This commit adds a Dockerfile for the database, and makes some small changes to the project to allow it to run. It has only 15 lines, but it took me a few hours to figure out. The process was similar to installing confusing software on your own machine: try to install, see some error like "missing postgres.h“, go hunt around on the internet to figure out what you have to install to get past the error, and repeat.

Let’s go through each line of the Dockerfile.

FROM postgres:12


The first line defines the container image that this container starts from, which is officially maintained by the Postgres team. Looking at their Dockerfile, it starts from debian:buster-slim, which is a Debian Linux instance that is “slimmed” down to be suitable for docker containers, meaning it has few packages pre-installed. Most importantly, “Debian” tells us what package manager to use (apt-get) in our Dockerfile.

It’s also worth noting at this point that, when docker builds the container, each command in a docker file results in a new image. An image is a serialized copy of all the data in a docker container, so that it can be started or extended easily. And if you change a line halfway through your Dockerfile, docker only has to rebuild images from that step onward. You can publish images on the web, and other docker users can use them as a base. This is like forking a project on Github, and is exactly what happens when Docker executes FROM postgres:12.

ENV POSTGRES_USER docker
ENV POSTGRES_DB divisor


These lines declare configuration for the database that the base postgres image will create when the container is started. The variable names are described in the “Environment Variables” section of the Postgres image’s documentation. The ENV command tells docker to instantiate environment variables (like the PATH variable in a terminal shell), that running programs can access. I’m insecurely showing the password and username here because the server the docker containers will run on won’t yet expose anything to the outside world. Later in this post you will see how to pass an environment variable from the docker command line when the container is run, and you would use something close to that to set configuration secrets securely.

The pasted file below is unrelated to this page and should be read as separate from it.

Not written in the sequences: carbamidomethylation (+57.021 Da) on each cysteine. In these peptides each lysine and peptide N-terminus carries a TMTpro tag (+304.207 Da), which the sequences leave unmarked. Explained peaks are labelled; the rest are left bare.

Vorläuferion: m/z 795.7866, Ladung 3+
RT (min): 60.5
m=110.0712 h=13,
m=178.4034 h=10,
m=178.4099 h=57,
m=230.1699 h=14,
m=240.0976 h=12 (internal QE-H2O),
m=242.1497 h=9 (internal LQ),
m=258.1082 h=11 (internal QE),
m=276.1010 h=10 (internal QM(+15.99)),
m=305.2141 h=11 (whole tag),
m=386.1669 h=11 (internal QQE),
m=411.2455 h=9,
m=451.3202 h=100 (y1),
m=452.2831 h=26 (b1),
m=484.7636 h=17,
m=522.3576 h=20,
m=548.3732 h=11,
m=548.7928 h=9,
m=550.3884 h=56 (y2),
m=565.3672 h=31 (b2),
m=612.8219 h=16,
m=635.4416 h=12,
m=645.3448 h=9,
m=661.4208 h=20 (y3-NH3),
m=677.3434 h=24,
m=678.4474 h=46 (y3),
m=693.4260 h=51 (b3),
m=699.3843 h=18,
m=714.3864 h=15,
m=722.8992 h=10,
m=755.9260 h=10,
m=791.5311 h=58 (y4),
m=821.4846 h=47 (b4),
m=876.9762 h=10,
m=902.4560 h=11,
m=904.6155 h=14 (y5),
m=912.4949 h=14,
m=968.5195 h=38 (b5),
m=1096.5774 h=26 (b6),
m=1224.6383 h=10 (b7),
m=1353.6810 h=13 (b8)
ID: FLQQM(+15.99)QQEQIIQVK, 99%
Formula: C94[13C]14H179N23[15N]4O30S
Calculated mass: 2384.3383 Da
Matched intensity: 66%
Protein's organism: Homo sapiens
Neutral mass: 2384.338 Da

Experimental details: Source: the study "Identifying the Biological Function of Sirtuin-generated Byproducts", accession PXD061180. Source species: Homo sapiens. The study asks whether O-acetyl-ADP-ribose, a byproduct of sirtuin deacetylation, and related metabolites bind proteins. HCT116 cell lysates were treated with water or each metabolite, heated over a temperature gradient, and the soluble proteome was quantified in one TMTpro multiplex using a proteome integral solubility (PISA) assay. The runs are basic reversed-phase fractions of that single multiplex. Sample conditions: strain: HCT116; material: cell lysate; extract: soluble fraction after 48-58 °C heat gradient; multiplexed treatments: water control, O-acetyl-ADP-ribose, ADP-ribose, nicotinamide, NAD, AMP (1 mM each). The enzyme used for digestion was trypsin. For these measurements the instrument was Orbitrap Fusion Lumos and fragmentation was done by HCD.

RUN apt-get update \
&& apt-get install -y pgxnclient build-essential libgmp3-dev postgresql-server-dev-12 libmpc-dev


The RUN command allows you to run any shell command you’d like, in this case a command to update apt and install the dependencies needed to build the pgmp extension. This includes gcc and make via build-essential, and the gmp-specific libraries.

RUN apt-get install -y python3.7 python3-setuptools python3-pip python-pip python3.7-dev \
&& pip3 install wheel \
&& pip install six


Next we do something a bit strange. We install python3.7 and pip (because we will need to pip3 install our project’s requirements.txt), but also python2’s pip. Here’s what’s going on. The pgmp postgres extension needs to be built from source, and it has a dependency on python2.7 and the python2-six library. So the first RUN line here installs all the python-related tools we need.

RUN pgxn install pgmp


Then we install the pgmp extension.

COPY . /divisor
WORKDIR "/divisor"


These next two lines copy the current directory on the host machine to the container’s file system, and sets the working directory for all future commands to that directory. Note that whenever the contents of our project change, docker needs to rebuild the image from this step because any subsequent steps like pip install -r requirements.txt might have a different outcome.

RUN python3 -m pip install --upgrade pip
RUN pip3 install -r requirements.txt


Next we upgrade pip (which is oddly required for the numba dependency, though I can’t re-find the Github issue where I discovered this) and install the python dependencies for the project. The only reason this is required is because we included the database schema setup in the python script riemann/postgres_batabase.py. So this makes the container a bit more complicated than absolutely necessary. It can be improved later if need be.

ENV PGUSER=docker
ENV PGDATABASE=divisor


These next lines are environment variables used by the psycopg2 python library to infer how to connect to postgres if no database spec is passed in. It would be nice if this was shared with the postgres environment variables, but duplicating it is no problem.